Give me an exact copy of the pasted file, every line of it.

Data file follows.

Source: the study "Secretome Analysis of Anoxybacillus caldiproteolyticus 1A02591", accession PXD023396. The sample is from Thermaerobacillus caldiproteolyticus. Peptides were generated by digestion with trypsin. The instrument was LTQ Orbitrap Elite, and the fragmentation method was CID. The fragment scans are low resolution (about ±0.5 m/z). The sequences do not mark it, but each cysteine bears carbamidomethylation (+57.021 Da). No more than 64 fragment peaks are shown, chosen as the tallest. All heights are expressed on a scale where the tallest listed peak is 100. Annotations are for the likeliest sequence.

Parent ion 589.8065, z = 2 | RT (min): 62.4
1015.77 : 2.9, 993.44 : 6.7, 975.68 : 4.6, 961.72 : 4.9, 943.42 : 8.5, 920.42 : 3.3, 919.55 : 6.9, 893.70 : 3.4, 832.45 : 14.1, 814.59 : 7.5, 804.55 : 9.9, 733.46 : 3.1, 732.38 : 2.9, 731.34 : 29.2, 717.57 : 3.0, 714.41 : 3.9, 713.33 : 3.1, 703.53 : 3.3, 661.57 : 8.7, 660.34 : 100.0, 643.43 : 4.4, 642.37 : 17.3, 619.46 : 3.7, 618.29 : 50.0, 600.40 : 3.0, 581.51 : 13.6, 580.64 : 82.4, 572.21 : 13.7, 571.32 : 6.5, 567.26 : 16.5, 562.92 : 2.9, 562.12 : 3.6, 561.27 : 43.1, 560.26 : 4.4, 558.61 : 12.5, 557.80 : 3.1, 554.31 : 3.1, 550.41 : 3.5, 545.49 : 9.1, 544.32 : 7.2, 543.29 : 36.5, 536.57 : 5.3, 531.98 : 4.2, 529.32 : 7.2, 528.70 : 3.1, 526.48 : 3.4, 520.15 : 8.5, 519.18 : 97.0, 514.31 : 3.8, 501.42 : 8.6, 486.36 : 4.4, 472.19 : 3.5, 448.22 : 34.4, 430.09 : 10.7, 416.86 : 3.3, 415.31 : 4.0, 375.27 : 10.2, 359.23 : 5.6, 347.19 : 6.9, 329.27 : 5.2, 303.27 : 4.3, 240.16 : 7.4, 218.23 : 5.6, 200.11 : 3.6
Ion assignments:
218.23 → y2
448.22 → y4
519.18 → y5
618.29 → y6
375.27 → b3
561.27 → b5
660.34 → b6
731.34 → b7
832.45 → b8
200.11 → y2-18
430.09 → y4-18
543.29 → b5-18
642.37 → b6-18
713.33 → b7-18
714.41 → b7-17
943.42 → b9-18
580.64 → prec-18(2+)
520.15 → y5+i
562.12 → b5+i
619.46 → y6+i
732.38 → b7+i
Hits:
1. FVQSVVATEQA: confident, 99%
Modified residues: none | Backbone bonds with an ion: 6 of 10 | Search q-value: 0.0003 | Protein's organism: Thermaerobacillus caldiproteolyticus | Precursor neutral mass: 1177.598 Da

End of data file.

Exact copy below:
Source: the study "Secretome Analysis of Anoxybacillus caldiproteolyticus 1A02591", accession PXD023396. The sample is from Thermaerobacillus caldiproteolyticus. Peptides were generated by digestion with trypsin. The instrument was LTQ Orbitrap Elite, and the fragmentation method was CID. The fragment scans are low resolution (about ±0.5 m/z). The sequences do not mark it, but each cysteine bears carbamidomethylation (+57.021 Da). No more than 64 fragment peaks are shown, chosen as the tallest. All heights are expressed on a scale where the tallest listed peak is 100. Annotations are for the likeliest sequence.

Parent ion 589.8065, z = 2 | RT (min): 62.4
1015.77 : 2.9, 993.44 : 6.7, 975.68 : 4.6, 961.72 : 4.9, 943.42 : 8.5, 920.42 : 3.3, 919.55 : 6.9, 893.70 : 3.4, 832.45 : 14.1, 814.59 : 7.5, 804.55 : 9.9, 733.46 : 3.1, 732.38 : 2.9, 731.34 : 29.2, 717.57 : 3.0, 714.41 : 3.9, 713.33 : 3.1, 703.53 : 3.3, 661.57 : 8.7, 660.34 : 100.0, 643.43 : 4.4, 642.37 : 17.3, 619.46 : 3.7, 618.29 : 50.0, 600.40 : 3.0, 581.51 : 13.6, 580.64 : 82.4, 572.21 : 13.7, 571.32 : 6.5, 567.26 : 16.5, 562.92 : 2.9, 562.12 : 3.6, 561.27 : 43.1, 560.26 : 4.4, 558.61 : 12.5, 557.80 : 3.1, 554.31 : 3.1, 550.41 : 3.5, 545.49 : 9.1, 544.32 : 7.2, 543.29 : 36.5, 536.57 : 5.3, 531.98 : 4.2, 529.32 : 7.2, 528.70 : 3.1, 526.48 : 3.4, 520.15 : 8.5, 519.18 : 97.0, 514.31 : 3.8, 501.42 : 8.6, 486.36 : 4.4, 472.19 : 3.5, 448.22 : 34.4, 430.09 : 10.7, 416.86 : 3.3, 415.31 : 4.0, 375.27 : 10.2, 359.23 : 5.6, 347.19 : 6.9, 329.27 : 5.2, 303.27 : 4.3, 240.16 : 7.4, 218.23 : 5.6, 200.11 : 3.6
Ion assignments:
218.23 → y2
448.22 → y4
519.18 → y5
618.29 → y6
375.27 → b3
561.27 → b5
660.34 → b6
731.34 → b7
832.45 → b8
200.11 → y2-18
430.09 → y4-18
543.29 → b5-18
642.37 → b6-18
713.33 → b7-18
714.41 → b7-17
943.42 → b9-18
580.64 → prec-18(2+)
520.15 → y5+i
562.12 → b5+i
619.46 → y6+i
732.38 → b7+i
Hits:
1. FVQSVVATEQA: confident, 99%
Modified residues: none | Backbone bonds with an ion: 6 of 10 | Search q-value: 0.0003 | Protein's organism: Thermaerobacillus caldiproteolyticus | Precursor neutral mass: 1177.598 Da